Savory hamantashen are prepared in much the same way as sweet hamantashen, though they are generally made with a different dough, such one similar to a pie crust, puff pastry, or modified sweet hamantashen dough containing less sugar.[16]

Hamantashen in Israel

"In recent years, Israeli bakeries have increasingly offered gourmet versions of the three-cornered cookie — marzipan, say, or gluten-free varieties — alongside the classics, like poppyseed. The change reflects the growing sophistication of Israel’s culinary scene, which is focused on updating traditional dishes and fusing them with cuisines from around the world."

— Andrew Tobin, The Times of Israel[18]

Hamantashen are known as "oznei Haman" in Israel, a term that also refers to the Sephardic pastry "Orejas de Haman", twisted or rolled strips of dough that are fried, and are the most popular cookie sold at bakeries across Israel in the weeks leading up to Purim each year, with both large chains and small independent bakeries offering many different varieties. As in the diaspora, poppyseed remains the most-popular filling, with chocolate in second, and date filling coming in third in popularity. Jam is not nearly as common a filling as in America.[18]

See also


  1. ^ Scheft, Uri (2016). Breaking Breads: A New World of Israeli Baking. Artisan Books. ISBN 978-1579656829.
  2. ^ Schrambling, Regina (29 June 2012). "Cherries: The Raw and the Cooked". Retrieved 25 February 2021.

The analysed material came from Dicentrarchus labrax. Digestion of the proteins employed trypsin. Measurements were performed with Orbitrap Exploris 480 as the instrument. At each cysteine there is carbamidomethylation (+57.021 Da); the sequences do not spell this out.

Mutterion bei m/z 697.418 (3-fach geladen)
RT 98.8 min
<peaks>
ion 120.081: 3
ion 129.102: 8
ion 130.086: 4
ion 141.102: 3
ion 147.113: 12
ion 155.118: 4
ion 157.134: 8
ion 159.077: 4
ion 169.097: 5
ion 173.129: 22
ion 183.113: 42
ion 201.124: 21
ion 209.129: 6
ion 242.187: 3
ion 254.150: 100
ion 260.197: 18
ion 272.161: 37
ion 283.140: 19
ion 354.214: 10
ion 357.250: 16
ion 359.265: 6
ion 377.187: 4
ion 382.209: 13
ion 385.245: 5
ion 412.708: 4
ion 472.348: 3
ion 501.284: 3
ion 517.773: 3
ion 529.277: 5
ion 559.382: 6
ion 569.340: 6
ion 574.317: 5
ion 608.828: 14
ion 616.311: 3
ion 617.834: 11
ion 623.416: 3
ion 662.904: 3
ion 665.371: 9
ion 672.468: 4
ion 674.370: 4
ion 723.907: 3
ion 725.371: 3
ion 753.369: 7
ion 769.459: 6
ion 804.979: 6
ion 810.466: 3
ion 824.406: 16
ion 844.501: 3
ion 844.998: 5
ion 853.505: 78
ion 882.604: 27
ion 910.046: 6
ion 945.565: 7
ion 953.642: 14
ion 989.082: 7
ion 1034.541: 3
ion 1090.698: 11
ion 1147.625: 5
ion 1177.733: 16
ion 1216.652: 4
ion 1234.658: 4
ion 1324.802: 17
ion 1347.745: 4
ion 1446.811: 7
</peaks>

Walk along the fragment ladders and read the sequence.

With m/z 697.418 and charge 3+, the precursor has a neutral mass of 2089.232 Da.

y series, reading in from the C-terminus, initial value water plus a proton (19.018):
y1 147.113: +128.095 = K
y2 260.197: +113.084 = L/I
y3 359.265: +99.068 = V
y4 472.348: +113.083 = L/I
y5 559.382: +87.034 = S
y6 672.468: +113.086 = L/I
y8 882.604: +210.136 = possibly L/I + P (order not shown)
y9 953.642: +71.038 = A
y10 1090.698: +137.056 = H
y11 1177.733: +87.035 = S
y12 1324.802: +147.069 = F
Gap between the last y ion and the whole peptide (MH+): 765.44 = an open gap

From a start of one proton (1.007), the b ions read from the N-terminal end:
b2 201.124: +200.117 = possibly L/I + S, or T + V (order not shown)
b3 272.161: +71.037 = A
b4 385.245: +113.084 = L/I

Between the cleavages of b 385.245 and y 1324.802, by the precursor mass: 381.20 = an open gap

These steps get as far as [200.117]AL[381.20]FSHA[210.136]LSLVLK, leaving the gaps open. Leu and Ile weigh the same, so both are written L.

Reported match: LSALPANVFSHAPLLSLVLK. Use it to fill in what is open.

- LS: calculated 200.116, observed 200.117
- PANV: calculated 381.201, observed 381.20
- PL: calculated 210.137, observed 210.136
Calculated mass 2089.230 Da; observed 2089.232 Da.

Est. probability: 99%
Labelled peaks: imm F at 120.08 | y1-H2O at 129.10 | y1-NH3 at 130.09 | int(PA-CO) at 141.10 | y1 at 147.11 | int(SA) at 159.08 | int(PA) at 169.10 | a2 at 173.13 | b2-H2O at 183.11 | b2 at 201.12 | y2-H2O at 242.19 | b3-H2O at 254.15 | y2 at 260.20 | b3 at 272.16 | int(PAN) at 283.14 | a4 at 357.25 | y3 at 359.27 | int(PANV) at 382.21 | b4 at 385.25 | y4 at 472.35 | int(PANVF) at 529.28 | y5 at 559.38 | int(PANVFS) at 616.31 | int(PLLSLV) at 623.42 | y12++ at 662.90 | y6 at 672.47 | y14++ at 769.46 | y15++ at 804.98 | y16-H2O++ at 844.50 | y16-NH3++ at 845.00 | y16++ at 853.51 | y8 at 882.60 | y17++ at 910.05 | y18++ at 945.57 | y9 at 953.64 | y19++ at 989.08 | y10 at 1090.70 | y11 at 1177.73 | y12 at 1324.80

3. ^ Rosenthal, Leonard (22 February 2013). "All about hamantaschen". San Diego Jewish World. Retrieved 25 February 2021. ...that does not stop people from using the plural even when they are referring to the singular...
  4. ^ Pelaia, Ariela (26 April 2019). "What Are Hamantaschen?". Learn Religions. Retrieved 25 February 2021.
  5. ^ "Purim". Jewish Encyclopedia. Retrieved 25 February 2021. In this connection it may be mentioned that for the celebration of Purim there developed among the Jews a special kind of baking. Cakes were shaped into certain forms and were given names having some symbolic bearing on the historical events of Purim. Thus the Jews of Germany eat "Hamantaschen" and "Hamanohren" (in Italy, "orrechi d'Aman"), "Kreppchen," "Kindchen," etc.
  6. ^ a b Shurpin, Yehuda. "The History and Meaning of Hamantaschen". Chabad.org. Retrieved 25 February 2021.
  7. ^ Goodman, Robert. "Purim Foods". MyJewishLearning.com. Retrieved 25 February 2021.
  8. ^ Rosenfeld, Dovid. "Hamentaschen and Haman's Three-Cornered Hat". Aish.com. Aish HaTorah. Retrieved 5 March 2023.
  9. ^ Lewinsky, Yom Tov (1958). Sefer Hamoadim. p. 154. Retrieved 2 March 2018.
  10. ^ Gordon, Dave (8 April 2011). "Filmmaker unearths mystery". Jewish Independent. Archived from the original on 14 March 2014. Retrieved 13 March 2014.
  11. ^ Schnur, Susan (Spring 1998). "From Prehistoric Cave Art To Your Cookie Pan: Tracing The Hamantasch Herstory" (PDF). Lilith. Vol. 23, no. 1. pp. 22–24.
  12. ^ Kaplan, Arielle (5 March 2020). "Yes, There's a Reason Hamantaschen Look Like Vaginas". Alma. Retrieved 8 March 2020.
  13. ^ a b c Scheft, Uri. Breaking Breads.
  14. ^ Sacharin, Emily (12 February 2018). "A Purim Classic: Sugar Cookie Hamantashen". Poppy and Prune. Retrieved 15 March 2020.
  15. ^ "Purims, Special". Jewish Encyclopedia. Archived from the original on 4 March 2016. Retrieved 15 March 2020.
  16. ^ a b Sarna, Shannon. The Modern Jewish Baker.
  17. ^ Nathan, Joan. The Jewish Holiday Cookbook.
  18. ^ a b Tobin, Andrew. "Israeli chefs take hamantashen to a whole new level". The Times of Israel. Retrieved 15 March 2020.